This exhibit shows how the Connecticut official tourist map has changed since the 1930s. You can start with the introduction or browse year to year. The scans may not be actual size (150 dpi), but are consistent with each other.
The 1998 map is the first one to be obviously computer-generated, enabling such advances as three-color interstate shields. Non-state roads are thin red lines, making the map look a bit bloodshot; state roads (even secret ones) are still made distinctly thicker.
I don't like the new look (it's a bit noisy) but it's not that bad. We see some problems with one kind of metadata overwriting another (such as "Flanders Village" over US 1). The changes at the state level are nowhere near as abject as the abandonment of good city detail (right).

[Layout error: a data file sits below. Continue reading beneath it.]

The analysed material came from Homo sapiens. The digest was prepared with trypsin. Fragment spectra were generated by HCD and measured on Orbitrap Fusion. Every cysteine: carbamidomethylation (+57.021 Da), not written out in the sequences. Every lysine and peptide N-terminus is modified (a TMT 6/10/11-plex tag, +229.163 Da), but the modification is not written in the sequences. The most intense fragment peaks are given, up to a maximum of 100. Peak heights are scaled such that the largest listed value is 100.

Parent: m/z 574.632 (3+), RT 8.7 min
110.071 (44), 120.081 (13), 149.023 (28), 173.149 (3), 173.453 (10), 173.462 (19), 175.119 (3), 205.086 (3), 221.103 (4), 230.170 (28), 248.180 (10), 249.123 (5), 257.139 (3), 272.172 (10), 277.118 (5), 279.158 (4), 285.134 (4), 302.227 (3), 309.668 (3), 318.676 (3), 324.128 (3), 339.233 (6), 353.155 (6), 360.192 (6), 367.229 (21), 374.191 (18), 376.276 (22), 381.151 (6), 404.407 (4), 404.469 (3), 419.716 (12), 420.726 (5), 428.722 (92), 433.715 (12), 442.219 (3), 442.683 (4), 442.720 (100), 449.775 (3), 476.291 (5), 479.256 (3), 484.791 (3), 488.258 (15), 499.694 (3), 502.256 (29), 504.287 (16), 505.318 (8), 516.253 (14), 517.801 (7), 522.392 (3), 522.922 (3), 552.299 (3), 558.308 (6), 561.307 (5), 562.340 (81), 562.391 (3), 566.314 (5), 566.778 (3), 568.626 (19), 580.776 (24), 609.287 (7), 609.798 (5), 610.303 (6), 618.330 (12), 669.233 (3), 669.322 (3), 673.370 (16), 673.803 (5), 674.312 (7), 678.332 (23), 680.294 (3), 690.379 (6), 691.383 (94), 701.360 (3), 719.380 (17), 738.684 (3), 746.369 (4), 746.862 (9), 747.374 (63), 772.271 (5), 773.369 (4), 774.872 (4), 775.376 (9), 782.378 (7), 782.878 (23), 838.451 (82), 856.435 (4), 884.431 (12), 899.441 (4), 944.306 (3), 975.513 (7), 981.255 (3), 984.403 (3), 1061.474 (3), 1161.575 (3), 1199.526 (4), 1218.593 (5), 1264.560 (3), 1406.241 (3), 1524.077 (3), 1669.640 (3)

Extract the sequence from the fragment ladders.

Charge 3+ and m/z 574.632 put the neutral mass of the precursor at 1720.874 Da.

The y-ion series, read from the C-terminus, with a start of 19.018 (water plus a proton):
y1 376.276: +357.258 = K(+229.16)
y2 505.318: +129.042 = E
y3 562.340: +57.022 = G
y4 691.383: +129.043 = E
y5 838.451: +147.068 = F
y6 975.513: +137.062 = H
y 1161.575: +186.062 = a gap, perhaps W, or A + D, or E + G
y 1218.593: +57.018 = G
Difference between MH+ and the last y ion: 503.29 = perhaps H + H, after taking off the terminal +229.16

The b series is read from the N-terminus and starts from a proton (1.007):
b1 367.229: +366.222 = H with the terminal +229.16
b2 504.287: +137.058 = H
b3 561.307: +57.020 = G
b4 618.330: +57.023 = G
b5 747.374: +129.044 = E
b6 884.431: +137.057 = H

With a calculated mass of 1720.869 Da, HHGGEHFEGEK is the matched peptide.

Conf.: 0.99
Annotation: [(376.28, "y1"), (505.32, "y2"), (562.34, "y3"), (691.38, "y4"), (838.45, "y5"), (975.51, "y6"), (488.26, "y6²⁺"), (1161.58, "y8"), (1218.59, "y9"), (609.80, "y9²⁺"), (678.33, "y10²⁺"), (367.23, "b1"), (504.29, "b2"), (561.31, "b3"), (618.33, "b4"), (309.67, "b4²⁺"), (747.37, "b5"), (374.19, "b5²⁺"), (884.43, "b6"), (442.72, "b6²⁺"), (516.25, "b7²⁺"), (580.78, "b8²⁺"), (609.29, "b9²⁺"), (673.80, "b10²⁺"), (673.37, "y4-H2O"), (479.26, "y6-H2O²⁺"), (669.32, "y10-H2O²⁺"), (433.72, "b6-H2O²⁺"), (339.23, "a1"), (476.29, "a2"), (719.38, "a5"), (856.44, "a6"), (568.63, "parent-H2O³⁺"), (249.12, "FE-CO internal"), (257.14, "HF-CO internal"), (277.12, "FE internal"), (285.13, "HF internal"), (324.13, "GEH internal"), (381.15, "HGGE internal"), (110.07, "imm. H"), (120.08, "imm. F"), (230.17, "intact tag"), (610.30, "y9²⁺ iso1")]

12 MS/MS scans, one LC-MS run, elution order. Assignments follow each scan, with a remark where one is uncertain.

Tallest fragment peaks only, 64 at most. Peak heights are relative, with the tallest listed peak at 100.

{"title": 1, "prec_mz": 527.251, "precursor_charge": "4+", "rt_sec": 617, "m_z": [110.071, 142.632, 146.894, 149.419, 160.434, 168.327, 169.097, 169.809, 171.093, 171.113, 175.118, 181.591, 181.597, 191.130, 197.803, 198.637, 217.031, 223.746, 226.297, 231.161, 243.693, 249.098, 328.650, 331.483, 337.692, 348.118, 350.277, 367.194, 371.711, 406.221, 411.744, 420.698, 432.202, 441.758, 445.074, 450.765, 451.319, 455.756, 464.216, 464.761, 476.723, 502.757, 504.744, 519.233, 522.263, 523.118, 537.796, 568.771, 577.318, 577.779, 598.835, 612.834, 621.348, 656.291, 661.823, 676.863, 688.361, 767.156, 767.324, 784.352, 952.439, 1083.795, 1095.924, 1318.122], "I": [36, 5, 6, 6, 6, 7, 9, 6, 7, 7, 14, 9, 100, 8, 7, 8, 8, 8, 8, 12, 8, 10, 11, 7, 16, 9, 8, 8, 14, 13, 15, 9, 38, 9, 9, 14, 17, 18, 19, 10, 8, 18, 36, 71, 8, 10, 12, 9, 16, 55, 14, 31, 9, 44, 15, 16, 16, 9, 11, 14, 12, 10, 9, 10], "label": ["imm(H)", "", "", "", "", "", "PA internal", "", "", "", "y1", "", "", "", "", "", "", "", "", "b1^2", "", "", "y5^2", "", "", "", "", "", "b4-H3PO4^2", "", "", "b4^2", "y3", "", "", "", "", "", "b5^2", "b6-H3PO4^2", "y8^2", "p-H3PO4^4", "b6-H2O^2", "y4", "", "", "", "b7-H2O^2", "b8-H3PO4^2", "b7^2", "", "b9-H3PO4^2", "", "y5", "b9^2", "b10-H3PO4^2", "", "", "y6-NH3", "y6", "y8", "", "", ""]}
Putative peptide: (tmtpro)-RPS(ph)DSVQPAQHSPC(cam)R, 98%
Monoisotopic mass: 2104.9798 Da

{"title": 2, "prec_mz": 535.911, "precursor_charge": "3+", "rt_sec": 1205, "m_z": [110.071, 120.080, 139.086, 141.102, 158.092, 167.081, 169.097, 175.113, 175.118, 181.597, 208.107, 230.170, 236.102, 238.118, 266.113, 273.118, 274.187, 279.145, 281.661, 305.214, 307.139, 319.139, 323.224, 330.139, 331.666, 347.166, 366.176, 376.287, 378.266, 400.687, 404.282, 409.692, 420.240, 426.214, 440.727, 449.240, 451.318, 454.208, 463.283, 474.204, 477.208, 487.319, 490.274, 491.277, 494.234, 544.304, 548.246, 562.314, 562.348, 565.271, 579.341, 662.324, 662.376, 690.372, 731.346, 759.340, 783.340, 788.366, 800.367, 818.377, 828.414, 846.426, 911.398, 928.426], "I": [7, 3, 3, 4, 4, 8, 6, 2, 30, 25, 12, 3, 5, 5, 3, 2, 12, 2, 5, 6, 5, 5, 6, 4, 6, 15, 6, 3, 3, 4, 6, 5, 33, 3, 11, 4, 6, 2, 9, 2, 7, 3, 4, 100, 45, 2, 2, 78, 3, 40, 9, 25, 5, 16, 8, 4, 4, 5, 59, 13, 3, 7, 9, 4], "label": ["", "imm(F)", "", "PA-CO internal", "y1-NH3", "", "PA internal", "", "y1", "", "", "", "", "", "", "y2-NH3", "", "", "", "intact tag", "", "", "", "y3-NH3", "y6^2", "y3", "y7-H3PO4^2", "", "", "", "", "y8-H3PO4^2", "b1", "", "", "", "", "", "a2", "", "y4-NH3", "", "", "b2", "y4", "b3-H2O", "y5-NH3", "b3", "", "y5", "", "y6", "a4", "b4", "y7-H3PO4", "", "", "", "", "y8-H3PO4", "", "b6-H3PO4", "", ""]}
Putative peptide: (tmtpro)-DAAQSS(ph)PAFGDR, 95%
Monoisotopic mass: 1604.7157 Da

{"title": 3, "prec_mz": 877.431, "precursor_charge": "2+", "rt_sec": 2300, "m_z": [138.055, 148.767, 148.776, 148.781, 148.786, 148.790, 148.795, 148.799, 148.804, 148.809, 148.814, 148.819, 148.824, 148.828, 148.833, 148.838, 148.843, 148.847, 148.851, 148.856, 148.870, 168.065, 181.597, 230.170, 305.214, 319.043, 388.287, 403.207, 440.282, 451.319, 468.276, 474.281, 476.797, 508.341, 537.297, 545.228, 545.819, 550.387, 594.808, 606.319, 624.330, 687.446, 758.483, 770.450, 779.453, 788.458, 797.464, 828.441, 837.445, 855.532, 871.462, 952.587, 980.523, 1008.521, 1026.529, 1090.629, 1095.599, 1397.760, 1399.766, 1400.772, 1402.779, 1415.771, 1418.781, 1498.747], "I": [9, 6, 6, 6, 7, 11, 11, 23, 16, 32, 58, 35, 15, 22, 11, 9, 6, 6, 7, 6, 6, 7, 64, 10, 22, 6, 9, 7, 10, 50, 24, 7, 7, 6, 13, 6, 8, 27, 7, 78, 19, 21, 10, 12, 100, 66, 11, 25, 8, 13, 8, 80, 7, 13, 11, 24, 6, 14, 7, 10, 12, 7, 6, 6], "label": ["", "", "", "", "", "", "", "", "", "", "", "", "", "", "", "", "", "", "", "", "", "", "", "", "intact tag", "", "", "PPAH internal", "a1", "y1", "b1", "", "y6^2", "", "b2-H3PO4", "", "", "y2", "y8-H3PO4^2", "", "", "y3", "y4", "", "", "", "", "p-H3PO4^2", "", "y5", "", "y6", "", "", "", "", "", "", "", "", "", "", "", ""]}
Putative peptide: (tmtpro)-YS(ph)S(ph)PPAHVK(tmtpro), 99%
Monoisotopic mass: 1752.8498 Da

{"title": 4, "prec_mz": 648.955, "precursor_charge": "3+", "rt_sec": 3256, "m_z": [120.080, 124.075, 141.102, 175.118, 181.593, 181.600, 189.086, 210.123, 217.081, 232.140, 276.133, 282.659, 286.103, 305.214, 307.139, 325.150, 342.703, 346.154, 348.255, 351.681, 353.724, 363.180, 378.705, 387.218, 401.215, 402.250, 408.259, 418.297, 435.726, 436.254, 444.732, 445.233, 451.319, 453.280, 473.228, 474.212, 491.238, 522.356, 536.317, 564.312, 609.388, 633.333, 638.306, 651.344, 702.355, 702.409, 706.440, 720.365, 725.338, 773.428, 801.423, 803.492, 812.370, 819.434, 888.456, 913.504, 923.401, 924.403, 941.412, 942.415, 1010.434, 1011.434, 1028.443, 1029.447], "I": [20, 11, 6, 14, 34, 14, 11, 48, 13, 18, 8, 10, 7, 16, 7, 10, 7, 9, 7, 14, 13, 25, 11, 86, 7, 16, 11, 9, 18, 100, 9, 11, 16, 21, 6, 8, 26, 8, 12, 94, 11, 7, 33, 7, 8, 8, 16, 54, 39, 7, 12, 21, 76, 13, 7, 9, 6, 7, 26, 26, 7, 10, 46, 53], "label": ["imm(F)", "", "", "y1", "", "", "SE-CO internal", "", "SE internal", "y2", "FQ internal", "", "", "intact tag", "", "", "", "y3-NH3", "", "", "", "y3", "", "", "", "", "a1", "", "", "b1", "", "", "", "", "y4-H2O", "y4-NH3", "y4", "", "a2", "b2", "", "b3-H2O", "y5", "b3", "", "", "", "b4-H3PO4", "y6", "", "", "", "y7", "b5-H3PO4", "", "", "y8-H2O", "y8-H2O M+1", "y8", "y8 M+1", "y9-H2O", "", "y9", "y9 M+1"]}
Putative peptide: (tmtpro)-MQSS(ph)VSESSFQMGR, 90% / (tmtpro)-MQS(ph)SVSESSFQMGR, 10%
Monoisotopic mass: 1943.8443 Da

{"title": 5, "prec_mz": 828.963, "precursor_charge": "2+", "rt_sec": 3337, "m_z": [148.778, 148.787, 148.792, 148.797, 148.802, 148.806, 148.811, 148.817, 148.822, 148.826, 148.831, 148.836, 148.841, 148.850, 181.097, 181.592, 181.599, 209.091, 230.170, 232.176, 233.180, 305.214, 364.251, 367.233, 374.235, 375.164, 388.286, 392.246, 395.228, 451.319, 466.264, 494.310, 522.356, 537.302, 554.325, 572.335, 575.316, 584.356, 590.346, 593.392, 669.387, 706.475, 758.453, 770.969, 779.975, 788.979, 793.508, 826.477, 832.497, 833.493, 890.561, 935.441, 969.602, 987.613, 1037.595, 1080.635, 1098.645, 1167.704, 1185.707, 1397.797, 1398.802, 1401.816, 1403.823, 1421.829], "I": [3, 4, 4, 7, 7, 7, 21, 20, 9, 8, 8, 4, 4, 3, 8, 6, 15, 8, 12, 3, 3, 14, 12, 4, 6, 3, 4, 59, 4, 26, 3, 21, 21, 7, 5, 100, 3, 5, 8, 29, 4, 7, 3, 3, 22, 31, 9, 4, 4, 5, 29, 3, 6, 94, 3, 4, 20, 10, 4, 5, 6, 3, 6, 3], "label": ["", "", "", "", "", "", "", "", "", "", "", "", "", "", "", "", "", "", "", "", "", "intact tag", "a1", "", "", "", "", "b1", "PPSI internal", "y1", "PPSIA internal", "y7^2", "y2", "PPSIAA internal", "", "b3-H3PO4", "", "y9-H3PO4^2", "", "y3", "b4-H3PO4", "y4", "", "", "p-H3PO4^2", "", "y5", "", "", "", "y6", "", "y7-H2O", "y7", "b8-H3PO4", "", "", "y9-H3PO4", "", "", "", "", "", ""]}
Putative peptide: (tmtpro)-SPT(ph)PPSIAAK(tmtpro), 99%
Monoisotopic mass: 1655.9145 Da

The city insets did not survive the transition as well as the main map. A lot of detail has been lost compared to earlier maps.
No grade separations are shown; everything's been flattened. The ramps are scattered indifferent line segments that give you no hint as to what access the interchanges provide. I-91 and the Whitehead Highway seem not to have any ramps in Hartford.
Please compare with the 1975 city inset to see what has been lost. (Fortunately, inset quality was improved in the 2000 map.)